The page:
How to Reduce Your Aircraft Structure Manufacturing Cycle

Today many aerospace manufacturers continue to rely on manual probes, such as Hexagon’s Leica T-Probe, to measure large and medium-sized parts such as pylons,structural frames, stringers, doors and nacelles, or winglets, fairings and wing panels. And with good reason; manual probe measurement is highly accurate. But it is also labour intensive and demands relatively high levels of operational skill. So increasingly aerospace OEMs and suppliers are turning to automated, multisensor coordinate measuring machines (CMMs), which enable manufacturers to switch easily between tactile and non-contact sensors to reduce machining cycles for larger aerostructure parts.

Welcoming automation with open arms

DEA_BRAVO_HP_D-MHexagon’s DEA DELTA SLANT gantry multisensor CMM,for example, brings high throughput, accuracy and repeatability to the inspection of large machined parts in an automated, open shop environment. Manufacturers also use the DEA BRAVO HP horizontal arm CMM for its accuracy when measuring large parts in work shop environments, with some choosing to halve inspection time by installing a BRAVO double arm CMM to measure a part simultaneously from multiple sides.

Because both CMMs are designed for versatility, our customers can use them to benefit from the inherently high throughput of non-contact sensors, in addition to tactile probes. The deployment of non-contact sensors is growing in the aerospace industry as advances in optical components and camera technology have combined with faster computing to increase the speed, flexibility and affordability of non-contact measurement, making it an ideal complement to the high accuracy of contact probes. In particular, non-contact sensors are perfect for measuring large parts such as wing spars, pylons and doors, which depend on the capture of large quantities of data.

A fresh optic on capturing data

SmallJPGBLAZE 600AAircraft Structure BlogHexagon’s Leica T-Scan 5 3D laser scanner, for example, is particularly well-suited to the rapid automated scanning of large parts and difficult to reach areas. The Hexagon BLAZE 600A automated, blue light, optical 3D measurement system, meanwhile, delivers rapid data acquisition through a combination of high-resolution digital imaging and advanced projection technologies.

In addition to being fast, the ease-of-use of non-contact sensors makes it possible for less skilled operators to capture and analyse digital measurements in 3D within demanding workshop environments, helping aerospace manufacturers overcome the industry’s metrology skills shortage. Usability is furtherenhanced by our measuring tools’ interoperability with all leading metrology and analysis software, including Hexagon’s SpatialAnalyzer. Non-contact measurement tools and software also facilitate broader automation strategies, enabling OEMs and suppliers to automatically measure large parts using an optical scanner mounted on a gantry or a robot.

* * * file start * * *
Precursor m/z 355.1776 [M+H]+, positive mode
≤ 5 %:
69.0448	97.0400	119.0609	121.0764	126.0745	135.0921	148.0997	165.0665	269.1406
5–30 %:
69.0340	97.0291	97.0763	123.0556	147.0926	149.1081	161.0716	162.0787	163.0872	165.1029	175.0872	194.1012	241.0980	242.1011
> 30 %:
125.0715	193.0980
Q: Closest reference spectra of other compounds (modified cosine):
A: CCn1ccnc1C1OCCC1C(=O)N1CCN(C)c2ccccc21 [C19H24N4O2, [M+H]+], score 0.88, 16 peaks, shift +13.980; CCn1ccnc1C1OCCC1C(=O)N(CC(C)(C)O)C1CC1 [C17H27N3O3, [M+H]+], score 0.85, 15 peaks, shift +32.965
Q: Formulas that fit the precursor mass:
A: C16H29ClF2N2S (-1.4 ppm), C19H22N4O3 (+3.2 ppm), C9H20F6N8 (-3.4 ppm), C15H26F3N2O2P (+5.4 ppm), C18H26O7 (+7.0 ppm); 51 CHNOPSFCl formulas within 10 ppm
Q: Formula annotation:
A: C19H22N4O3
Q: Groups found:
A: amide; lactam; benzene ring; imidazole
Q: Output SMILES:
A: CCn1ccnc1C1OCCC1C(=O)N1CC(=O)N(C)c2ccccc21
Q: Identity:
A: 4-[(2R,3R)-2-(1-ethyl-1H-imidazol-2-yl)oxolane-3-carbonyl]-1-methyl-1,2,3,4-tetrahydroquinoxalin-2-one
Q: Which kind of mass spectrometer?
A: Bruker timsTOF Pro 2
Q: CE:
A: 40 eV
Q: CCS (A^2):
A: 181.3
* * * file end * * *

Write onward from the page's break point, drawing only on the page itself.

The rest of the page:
Getting in line

The move to adopt optical metrology tools to reduce machining cycle times for larger aerostructure parts coincides with a wider shift within the aerospace industry towards inline measurement. The flexibility andspeed of non-contact sensors makes it possible for quality engineers to rapidly scan a large part while it is clamped within a machining centre, rather than transferring it to a dimensional centre. This results in considerable reductions to machining cycle times because operators no longer have to manually transport and reclamp a part. Doing away with the need to move large parts for measurement during machining also helps reduce flaws arising from bending during transportation, or operator error. Fewer faults means less need to rework or remanufacture large parts that turn out not to fit during assembly and cuts down on shimming.

Another key advantage of inline measurement is having immediate access to critical information about the quality of the part being machined. Working within a measurement cell on the shop floor enables operators to quickly ensure part conformance while feeding data back to the machine tool to ensure ongoingoptimisation.

The right software tools also play a key role in reducing aerostructure machining cycles. Supported by computer aided manufacturing software such as VISI, for example, operators can compare the inline measurements against the nominal values of the part they are machining. They can then draw on this information to determine and generate the correct machining trajectories.

Find out more about how you can use non-contact measurement tools to drive improvements in your aircraft structure manufacturing cycle.


  • Aziz Tahiri

    Aziz Tahiri is the Global VP for Aerospace & Defense at Hexagon Manufacturing Intelligence. With over a decade of experience in aerospace project, marketing and innovation management, he leads Hexagon’s strategy to enable the digital transformation of the aerospace industry particularly focusing on implementing automation across the manufacturing workflow, bringing collaborative tools and user mindsets and further operational insights to Hexagon’s customers worldwide. He holds an Aerospace Mechanical and Automation Engineering degree from the Toulouse ICAM school and is dedicated to supporting the aerospace industry transitioning into a more sustainable future. He has worked for ECA Group and RECIF Technologies in several locations across the globe.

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